"Mouse Study: Memory Problems Observed In About Half With HIV"- Benjamin M. Adams
A new study on HIV-positive mice proves the virus causes cognitive difficulties, which can be prevented, but not reversed, by antiretroviral treatment. About half of people living with HIV now suffer from memory dysfunction, but according to research, early intervention with antiretroviral treatment could prevent such neurological impacts. The study, published in the journal PLOS Pathogens, was led by David J. Volsky, PhD, professor of medicine, pathology and infectious diseases at the Icahn School of Medicine at Mount Sinai, and Mary Jane Potash, PhD, associate professor of medicine, infectious diseases and pathology at the Icahn School of Medicine at Mount Sinai. It’s the first time scientists were able to reproduce in mice the viral reservoirs and cognitive declines seen in people living with HIV. Investigators traced cognitive problems to active HIV in large white blood cells, which could be the reasons it begins in the first place. Mount Sinai researchers developed EcoHIV, a genetically engineered rodent version of HIV that reproduces many aspects of human contraction, so that scientists could study HIV in an animal model that closely replicates what people experience.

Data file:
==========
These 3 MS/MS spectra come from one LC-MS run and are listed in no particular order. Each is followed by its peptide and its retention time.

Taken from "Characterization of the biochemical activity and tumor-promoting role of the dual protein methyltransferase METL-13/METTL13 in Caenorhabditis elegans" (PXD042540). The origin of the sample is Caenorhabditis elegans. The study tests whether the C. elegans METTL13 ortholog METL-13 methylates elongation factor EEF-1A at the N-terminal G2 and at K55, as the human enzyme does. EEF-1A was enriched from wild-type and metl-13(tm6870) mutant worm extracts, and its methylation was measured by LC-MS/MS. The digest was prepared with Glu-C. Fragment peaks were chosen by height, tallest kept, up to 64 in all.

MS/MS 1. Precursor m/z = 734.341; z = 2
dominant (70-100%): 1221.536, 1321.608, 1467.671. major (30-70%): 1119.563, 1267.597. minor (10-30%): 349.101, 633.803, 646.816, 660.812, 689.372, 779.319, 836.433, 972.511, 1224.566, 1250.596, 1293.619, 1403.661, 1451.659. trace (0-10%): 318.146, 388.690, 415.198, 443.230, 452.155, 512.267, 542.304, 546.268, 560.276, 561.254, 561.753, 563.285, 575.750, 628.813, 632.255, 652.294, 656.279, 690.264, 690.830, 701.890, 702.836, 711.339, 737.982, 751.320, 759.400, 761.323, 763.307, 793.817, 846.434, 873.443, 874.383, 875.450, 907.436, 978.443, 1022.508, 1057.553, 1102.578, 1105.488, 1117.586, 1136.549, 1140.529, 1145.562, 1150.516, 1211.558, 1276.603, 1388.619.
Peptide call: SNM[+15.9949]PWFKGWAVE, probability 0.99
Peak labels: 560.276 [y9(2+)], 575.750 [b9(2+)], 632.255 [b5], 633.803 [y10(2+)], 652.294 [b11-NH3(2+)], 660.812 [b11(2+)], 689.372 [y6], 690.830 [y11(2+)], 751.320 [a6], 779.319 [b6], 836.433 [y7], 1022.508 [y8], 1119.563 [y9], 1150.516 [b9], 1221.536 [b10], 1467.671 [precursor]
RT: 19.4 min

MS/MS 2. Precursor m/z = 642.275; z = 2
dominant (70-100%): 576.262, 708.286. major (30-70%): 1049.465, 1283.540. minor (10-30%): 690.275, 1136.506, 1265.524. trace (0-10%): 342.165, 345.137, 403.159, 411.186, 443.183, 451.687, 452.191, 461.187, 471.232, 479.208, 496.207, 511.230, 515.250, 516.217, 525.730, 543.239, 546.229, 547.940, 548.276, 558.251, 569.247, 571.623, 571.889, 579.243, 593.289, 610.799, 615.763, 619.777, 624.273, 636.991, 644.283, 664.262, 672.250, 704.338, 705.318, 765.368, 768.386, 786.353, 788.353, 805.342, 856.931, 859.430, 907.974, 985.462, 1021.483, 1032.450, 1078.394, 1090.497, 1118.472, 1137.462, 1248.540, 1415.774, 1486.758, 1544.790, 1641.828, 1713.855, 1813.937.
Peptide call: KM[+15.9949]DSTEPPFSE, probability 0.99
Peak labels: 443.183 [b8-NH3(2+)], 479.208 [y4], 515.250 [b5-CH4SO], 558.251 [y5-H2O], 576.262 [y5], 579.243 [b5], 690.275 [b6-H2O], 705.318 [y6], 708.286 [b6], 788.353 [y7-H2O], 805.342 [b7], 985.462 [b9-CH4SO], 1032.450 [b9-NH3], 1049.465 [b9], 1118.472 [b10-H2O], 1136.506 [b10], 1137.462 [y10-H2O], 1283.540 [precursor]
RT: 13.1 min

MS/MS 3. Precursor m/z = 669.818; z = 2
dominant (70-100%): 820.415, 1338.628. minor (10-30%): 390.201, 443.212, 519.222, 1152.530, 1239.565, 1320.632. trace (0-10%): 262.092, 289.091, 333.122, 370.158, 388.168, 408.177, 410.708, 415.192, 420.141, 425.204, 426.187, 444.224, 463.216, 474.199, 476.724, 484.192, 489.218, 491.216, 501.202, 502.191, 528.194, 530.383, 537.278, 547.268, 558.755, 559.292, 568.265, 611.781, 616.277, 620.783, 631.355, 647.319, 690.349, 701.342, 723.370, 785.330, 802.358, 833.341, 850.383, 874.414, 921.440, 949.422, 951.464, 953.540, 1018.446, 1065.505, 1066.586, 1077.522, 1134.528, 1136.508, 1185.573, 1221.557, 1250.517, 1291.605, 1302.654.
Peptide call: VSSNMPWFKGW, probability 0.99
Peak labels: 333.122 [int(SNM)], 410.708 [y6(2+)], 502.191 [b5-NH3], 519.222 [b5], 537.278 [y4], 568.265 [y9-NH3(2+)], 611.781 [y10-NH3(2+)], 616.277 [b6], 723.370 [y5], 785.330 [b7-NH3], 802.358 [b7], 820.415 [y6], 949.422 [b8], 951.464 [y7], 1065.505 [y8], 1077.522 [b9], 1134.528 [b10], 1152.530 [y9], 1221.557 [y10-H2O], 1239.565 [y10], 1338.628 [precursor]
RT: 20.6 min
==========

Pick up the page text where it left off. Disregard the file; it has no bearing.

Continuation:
- David J. Volsky, PhD, Professor, Medicine, Pathology, Infectious Diseases, Icahn School of Medicine at Mount Sinai
- Mary Jane Potash, PhD, Associate Professor, Medicine, Infectious Diseases, Pathology, Icahn School of Medicine at Mount Sinai